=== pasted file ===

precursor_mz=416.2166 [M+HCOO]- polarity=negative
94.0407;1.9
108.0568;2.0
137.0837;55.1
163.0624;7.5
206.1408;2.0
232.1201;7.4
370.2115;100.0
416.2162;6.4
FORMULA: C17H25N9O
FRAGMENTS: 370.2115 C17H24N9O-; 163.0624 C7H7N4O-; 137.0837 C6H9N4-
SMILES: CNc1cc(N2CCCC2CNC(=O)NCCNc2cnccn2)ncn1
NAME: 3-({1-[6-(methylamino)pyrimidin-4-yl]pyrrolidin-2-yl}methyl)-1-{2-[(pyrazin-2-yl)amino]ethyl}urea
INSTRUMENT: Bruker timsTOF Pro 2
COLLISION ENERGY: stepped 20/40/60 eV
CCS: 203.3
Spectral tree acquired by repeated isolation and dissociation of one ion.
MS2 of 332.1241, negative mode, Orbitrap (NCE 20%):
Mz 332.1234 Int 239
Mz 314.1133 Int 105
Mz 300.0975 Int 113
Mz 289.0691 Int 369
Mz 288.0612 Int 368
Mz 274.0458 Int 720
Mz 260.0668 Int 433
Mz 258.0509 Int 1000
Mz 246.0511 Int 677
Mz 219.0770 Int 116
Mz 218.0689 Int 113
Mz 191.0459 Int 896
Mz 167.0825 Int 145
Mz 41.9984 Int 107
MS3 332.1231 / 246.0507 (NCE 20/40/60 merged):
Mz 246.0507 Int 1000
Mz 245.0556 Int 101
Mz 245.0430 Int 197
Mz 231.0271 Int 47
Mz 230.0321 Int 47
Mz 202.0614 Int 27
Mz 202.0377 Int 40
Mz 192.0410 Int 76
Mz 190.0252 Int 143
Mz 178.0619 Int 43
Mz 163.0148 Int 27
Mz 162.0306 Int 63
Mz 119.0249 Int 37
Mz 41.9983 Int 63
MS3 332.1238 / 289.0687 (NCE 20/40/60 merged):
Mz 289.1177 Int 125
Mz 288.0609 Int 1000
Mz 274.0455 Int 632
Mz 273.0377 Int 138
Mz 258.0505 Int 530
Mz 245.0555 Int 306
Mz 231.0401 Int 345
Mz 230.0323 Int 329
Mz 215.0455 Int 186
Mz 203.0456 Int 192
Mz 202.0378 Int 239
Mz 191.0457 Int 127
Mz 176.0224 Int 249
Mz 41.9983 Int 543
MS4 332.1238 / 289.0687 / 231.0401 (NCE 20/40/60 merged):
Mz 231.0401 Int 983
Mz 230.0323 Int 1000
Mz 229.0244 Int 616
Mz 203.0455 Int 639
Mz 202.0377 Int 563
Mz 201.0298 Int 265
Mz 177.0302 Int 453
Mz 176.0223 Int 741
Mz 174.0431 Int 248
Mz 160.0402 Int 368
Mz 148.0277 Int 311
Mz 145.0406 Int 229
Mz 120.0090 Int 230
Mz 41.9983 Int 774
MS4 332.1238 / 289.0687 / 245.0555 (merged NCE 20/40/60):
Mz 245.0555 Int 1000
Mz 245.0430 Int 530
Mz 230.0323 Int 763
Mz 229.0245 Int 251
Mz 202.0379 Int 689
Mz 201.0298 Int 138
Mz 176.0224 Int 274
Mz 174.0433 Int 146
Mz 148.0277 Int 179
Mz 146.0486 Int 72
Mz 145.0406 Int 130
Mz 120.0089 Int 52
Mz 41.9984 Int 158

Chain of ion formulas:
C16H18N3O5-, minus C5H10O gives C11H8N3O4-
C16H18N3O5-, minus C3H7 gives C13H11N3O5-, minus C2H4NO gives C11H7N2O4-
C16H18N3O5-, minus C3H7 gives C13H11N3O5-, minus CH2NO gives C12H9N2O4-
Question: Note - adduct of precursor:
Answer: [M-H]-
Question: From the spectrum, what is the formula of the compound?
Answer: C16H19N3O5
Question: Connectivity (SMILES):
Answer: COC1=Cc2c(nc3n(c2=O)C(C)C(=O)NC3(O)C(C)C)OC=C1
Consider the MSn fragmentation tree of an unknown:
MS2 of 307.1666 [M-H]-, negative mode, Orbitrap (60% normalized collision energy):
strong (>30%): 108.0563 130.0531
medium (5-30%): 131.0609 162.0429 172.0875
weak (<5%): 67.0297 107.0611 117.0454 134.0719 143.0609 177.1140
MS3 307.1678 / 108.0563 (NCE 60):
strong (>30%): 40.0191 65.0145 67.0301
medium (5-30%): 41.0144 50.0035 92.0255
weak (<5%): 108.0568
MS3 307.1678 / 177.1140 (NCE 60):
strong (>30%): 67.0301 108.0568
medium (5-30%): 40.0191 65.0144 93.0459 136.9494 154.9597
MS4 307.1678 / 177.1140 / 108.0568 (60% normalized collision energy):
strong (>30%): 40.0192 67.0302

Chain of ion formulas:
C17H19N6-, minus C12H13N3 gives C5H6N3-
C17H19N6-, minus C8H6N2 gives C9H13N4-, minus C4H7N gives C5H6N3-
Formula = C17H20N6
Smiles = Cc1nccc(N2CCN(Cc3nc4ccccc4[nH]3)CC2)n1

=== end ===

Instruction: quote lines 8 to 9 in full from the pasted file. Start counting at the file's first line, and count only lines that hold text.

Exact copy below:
370.2115;100.0
416.2162;6.4